The Madera Canyon Hiking trail is provided to the public, free of charge, by the Nature Conservancy, and not part of Davis Mountains State Park. Most people that pass through the Davis Mountains don’t even know this little gem exists, since it sits at one of the many roadside parks and there isn’t a sign on the road identifying it.
You can find the trail by driving approximately 24 miles Northwest from Fort Davis on highway 118. The trail begins in the Lawrence E. Wood picnic area (30.707034, -104.104078), which will be on the left side of the road as you’re heading North.
- Distance: 2.4 mile loop
- Difficulty: Fairly Easy (some elevation changes)
- USGS Topos: Mount Locke
The elevation graph below shows the elevations if you take a right where the trail splits.
The trail begins on the far East side of the roadside park (30.707034, -104.104078). From there you’ll follow alongside Madera Creek for less than a quarter of a mile, where there’ll be a crossing.
When crossing the creek, keep an eye out for the rock cairns, so that you’ll be able to see where the trail picks back up.
Once across the creek, you’ll start a gradual ascent up the small mountain that was to your left when you began the trail. After a short climb, the trail will split (30.704377, -104.101740), with one path taking you to the top of the mountain, and the other sending you back down near the creek.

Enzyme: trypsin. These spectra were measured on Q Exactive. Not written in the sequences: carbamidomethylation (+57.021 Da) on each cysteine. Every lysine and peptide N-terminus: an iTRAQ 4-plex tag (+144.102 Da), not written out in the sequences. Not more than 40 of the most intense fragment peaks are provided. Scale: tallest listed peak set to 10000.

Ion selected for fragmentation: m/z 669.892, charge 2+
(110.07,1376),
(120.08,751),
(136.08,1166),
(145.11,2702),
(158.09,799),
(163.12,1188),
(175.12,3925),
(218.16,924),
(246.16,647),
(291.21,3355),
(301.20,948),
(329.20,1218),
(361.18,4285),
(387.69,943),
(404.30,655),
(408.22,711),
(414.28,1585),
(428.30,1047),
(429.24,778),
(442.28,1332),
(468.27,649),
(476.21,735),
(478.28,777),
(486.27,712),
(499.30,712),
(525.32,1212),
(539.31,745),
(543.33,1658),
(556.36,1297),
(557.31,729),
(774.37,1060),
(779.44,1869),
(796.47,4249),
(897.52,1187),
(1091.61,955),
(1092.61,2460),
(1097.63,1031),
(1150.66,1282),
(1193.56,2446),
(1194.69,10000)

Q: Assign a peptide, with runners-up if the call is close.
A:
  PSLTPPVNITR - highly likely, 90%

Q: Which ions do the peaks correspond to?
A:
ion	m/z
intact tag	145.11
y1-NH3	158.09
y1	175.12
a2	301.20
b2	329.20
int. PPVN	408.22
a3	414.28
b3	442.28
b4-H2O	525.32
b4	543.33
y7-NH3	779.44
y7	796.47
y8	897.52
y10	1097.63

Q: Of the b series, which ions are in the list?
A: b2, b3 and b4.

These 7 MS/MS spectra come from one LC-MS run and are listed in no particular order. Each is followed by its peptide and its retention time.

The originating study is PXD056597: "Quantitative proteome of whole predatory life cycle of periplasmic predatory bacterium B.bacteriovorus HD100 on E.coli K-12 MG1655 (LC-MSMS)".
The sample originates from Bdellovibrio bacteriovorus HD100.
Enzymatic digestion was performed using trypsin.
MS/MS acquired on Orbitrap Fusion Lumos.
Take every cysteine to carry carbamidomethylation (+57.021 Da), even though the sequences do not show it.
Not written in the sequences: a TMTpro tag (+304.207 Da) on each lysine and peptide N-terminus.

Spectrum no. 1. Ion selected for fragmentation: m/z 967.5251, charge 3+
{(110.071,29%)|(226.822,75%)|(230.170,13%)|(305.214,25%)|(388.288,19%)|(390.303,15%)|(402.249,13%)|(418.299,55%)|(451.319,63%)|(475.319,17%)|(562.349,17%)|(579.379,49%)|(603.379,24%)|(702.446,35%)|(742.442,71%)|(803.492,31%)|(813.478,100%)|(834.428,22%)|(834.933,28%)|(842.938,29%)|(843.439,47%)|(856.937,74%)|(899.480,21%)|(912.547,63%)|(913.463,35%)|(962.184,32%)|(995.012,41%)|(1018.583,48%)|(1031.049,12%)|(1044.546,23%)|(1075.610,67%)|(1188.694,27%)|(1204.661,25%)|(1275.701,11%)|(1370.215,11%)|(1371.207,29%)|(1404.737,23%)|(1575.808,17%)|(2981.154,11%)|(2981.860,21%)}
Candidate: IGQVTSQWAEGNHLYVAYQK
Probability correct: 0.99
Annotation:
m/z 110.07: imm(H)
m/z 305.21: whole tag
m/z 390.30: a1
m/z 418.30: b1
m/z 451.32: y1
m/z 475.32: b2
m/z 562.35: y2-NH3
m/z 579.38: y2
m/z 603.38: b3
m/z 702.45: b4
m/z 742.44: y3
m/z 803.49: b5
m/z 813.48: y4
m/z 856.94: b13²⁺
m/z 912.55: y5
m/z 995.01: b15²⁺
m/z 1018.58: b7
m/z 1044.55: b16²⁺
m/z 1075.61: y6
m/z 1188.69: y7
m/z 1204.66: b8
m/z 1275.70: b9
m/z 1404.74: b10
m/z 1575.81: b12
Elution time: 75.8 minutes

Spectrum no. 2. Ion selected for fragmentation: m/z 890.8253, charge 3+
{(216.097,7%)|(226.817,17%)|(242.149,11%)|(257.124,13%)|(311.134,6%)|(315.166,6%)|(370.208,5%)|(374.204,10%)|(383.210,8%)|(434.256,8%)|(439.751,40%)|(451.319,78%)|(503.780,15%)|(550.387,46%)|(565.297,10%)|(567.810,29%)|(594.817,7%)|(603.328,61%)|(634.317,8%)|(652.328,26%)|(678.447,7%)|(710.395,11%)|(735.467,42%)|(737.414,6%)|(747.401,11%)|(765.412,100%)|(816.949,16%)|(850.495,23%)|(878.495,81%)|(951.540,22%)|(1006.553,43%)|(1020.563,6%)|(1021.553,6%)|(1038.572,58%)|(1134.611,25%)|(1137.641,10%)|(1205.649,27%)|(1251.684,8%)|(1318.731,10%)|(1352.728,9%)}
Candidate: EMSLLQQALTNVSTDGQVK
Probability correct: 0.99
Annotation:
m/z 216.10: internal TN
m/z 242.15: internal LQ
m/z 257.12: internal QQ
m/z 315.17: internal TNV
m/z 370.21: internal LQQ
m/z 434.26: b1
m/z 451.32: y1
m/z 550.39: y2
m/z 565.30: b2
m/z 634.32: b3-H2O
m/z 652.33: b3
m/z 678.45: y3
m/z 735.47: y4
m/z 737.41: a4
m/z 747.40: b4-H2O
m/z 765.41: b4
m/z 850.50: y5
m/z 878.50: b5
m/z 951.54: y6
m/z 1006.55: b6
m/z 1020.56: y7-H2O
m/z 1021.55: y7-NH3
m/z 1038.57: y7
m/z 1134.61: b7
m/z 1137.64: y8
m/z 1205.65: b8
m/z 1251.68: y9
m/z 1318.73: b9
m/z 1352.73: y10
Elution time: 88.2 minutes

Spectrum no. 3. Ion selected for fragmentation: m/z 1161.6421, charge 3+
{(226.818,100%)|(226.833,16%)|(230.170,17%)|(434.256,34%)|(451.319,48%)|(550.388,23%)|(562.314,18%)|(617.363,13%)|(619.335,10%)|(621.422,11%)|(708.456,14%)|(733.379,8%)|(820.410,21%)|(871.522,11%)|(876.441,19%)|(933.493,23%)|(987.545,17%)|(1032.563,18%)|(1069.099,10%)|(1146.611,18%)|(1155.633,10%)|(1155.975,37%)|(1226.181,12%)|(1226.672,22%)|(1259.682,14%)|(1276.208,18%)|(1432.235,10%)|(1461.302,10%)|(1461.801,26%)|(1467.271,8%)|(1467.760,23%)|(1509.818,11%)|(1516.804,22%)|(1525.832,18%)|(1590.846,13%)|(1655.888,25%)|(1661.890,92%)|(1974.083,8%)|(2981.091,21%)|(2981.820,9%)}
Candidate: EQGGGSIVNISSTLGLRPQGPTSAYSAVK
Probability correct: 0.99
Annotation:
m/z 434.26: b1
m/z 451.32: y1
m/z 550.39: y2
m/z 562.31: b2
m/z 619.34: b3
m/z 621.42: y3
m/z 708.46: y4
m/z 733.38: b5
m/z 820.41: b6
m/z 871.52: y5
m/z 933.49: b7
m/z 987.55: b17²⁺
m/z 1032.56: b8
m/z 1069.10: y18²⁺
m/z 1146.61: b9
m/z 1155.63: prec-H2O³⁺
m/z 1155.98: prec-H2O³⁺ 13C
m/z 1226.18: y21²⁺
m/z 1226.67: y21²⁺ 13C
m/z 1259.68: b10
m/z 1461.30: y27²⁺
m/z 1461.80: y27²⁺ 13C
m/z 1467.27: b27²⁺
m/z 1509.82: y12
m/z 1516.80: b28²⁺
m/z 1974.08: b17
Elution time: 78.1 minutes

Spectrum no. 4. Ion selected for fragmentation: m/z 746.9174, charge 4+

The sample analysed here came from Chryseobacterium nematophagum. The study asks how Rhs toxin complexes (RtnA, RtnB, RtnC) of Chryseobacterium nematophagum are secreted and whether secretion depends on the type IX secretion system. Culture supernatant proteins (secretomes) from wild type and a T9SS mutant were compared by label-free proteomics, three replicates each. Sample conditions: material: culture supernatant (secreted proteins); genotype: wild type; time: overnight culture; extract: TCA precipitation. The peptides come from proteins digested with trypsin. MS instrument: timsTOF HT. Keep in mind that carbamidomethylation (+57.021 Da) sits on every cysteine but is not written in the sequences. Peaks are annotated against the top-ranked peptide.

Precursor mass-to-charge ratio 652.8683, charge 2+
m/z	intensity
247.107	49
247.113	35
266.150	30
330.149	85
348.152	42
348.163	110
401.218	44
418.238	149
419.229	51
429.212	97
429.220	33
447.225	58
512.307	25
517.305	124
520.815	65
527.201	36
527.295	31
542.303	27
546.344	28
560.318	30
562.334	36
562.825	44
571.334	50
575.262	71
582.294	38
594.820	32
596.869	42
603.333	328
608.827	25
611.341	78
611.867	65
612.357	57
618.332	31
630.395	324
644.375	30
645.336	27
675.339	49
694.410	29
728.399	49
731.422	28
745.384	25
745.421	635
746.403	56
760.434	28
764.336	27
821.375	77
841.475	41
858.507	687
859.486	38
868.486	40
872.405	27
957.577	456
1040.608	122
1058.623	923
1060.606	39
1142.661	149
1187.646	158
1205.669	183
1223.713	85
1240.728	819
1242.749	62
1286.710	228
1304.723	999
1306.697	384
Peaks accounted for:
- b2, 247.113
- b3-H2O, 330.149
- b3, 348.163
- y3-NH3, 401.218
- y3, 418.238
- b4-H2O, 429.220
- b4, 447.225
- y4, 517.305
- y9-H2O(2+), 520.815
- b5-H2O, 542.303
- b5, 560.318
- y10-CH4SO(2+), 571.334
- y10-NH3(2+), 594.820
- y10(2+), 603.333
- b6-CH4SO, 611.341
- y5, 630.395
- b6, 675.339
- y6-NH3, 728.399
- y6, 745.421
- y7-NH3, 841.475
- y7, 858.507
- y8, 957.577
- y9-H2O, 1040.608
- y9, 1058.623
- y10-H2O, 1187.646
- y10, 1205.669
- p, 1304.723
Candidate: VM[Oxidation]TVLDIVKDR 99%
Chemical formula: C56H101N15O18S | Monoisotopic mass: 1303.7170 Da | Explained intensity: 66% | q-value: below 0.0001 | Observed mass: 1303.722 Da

We generally like to do our ascents in the early part of our hikes, so we took a right here.
After taking a right to head up the mountain, you’ll find a park bench to sit on and take in the view.
From here, the trail will wind to the opposite side of the mountain where it will intersect with an upstream portion of Madera Creek.
It will start descending back into the canyon, around the opposite side of the mountain.
Once back down in the canyon, you’ll see a small pond with a man-made wall on one side.
During rainy seasons, if you’re lucky, the pond will overflow the wall and trickle down the creek. This is a great spot to sit and relax with the sound of running water in the background.
I’ve been on this trail twice now, and have seen deer on both trips. This small body of water likely attracts animals from miles around.
From here, be careful and don’t get off of the trail. You’ll have the tendency to want to continue past the pond and follow the fence-line down. Don’t do that. The trail actually takes a hard left just past the pond (30.7014543, -104.1012643) and goes back up the mountain a short way, to where the trail split. Keep an eye out for the trail markers on the trees.
Once you get back to where the trail split, its a simple matter of backtracking back to the roadside park.
This short trail is a good stop if you’re out sightseeing and want to get in a quick hike to stretch your legs, without having to pay a fee to get into the state park. Unfortunately, in the Davis Mountains, there aren’t a lot of hiker friendly areas. Most of the land here is privately owned.